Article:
ShotSpotter release delayed in Durham; residents remain skeptical

Elaina Athans Image
Thursday, August 25, 2022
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The controversial technology ShotSpotter, which has raised privacy concerns among some, is being delayed in Durham. It's not expected to go live until mid-November.

DURHAM, N.C. (WTVD) -- The controversial technology ShotSpotter, which has raised privacy concerns among some, is being delayed in Durham. It's not expected to go live until mid-November.

The City of Durham and the Durham Police Department said the delay is out of their control but that staffers are moving forward with preparations for implementation.

Durham Police Chief Patrice Andrews sent a letter to the Durham City Council last week saying the technology will help with "an increase in violent crime."

The technology was supposed to go live in September.

"It's a waste of money, period," said Durham resident Arnold Mintz.

Mintz narrowly missed being seriously injured nearly two weeks ago when shots rang out at Liberty Street and Alston Avenue.

"Ten bullets went over my back," said Mintz.

His car was riddled with bullets.

Mintz doesn't have confidence the new technology is going to do much to curb violence in Durham.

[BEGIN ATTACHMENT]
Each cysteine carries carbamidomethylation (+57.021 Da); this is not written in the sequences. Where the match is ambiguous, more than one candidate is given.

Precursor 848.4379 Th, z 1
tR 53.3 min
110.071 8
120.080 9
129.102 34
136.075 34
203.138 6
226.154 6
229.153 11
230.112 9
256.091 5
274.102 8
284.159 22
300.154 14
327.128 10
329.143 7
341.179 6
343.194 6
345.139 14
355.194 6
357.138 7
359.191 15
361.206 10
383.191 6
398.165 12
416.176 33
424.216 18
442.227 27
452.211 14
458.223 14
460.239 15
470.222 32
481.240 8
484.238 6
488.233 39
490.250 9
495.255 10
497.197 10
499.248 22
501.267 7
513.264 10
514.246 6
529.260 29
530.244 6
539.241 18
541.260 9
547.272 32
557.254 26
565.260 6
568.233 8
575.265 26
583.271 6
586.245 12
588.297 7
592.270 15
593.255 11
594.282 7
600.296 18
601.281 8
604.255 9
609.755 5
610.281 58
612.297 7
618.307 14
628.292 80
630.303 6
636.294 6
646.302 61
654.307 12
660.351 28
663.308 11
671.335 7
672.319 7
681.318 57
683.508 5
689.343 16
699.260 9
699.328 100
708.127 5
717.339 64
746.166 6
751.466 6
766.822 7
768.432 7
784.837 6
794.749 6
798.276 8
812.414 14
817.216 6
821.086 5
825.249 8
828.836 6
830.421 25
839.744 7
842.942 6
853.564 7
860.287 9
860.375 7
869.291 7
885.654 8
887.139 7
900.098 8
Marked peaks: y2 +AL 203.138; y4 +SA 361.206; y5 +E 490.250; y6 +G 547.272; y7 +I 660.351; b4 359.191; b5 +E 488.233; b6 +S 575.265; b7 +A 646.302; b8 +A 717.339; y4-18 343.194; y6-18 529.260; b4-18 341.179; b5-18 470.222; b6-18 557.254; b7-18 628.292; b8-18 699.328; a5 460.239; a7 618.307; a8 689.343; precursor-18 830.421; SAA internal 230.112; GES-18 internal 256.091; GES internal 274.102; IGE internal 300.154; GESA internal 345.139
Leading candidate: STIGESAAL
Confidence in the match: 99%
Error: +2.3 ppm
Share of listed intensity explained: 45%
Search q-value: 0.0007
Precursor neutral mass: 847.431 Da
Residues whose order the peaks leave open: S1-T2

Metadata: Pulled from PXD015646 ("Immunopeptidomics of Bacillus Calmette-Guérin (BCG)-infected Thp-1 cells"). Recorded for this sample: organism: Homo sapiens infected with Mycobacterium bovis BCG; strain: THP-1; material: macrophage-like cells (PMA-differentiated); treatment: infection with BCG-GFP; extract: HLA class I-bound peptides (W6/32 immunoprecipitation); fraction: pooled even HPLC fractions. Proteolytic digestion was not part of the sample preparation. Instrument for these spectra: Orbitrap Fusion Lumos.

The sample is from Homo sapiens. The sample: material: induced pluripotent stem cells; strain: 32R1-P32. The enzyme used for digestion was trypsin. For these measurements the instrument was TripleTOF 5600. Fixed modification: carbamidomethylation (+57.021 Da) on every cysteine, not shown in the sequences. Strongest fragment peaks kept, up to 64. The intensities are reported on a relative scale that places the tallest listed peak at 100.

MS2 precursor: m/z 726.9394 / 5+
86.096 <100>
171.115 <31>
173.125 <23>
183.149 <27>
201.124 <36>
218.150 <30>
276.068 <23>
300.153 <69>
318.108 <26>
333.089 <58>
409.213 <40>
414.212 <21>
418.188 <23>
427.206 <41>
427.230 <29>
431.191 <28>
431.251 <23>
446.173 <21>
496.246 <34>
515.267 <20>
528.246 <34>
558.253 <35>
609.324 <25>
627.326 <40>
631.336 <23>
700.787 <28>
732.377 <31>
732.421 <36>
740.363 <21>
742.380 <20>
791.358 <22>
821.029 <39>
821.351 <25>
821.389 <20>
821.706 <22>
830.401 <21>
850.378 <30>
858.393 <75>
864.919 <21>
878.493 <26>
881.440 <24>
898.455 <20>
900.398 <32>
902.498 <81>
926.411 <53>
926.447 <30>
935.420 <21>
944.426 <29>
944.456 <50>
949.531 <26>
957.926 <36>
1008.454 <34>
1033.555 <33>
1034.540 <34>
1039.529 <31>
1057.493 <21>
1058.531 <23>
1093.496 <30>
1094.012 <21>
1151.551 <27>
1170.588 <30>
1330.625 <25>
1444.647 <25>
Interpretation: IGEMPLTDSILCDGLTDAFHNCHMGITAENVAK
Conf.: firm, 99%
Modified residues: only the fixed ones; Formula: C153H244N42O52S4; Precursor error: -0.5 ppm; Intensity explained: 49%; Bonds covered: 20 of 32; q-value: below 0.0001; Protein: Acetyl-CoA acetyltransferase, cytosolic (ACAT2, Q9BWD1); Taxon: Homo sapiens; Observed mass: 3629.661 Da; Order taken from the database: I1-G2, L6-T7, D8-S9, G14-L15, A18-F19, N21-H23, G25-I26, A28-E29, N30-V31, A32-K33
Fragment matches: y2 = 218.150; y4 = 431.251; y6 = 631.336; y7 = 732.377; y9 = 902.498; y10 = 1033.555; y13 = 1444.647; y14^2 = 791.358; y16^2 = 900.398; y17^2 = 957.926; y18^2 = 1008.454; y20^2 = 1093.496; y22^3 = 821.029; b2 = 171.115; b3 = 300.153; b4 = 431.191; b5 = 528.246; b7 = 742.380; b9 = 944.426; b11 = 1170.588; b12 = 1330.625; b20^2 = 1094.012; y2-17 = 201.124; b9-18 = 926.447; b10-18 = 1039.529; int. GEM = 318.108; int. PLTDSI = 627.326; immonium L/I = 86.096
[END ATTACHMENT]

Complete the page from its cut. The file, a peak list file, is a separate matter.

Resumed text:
"It's still going to be the same," he said. "By the time police get there, too late."

ShotSpotter is a series of sensors placed in a community that can detect when gunshots are fired.

Officers can then be alerted and deployed to a scene more quickly than if they wait for a 911 call.

"ShotSpotter is that shiny object that's gotten all of the attention," said Mayor Pro Tem Mark-Anthony Middleton. "(It's not) going to be the end-all-be-all of gun violence."

Middleton said it can be a great tool, especially when it comes to rendering life-saving help to victims, but he feels more needs initiatives need to be built up around it.

"Expansion of violence interruption, having other tools like unarmed mental health responders, which I was the first one to call for in our city. All of those things working in tandem could have an impact," said Middleton.

The Bull City will be the sixth North Carolina city to get the technology.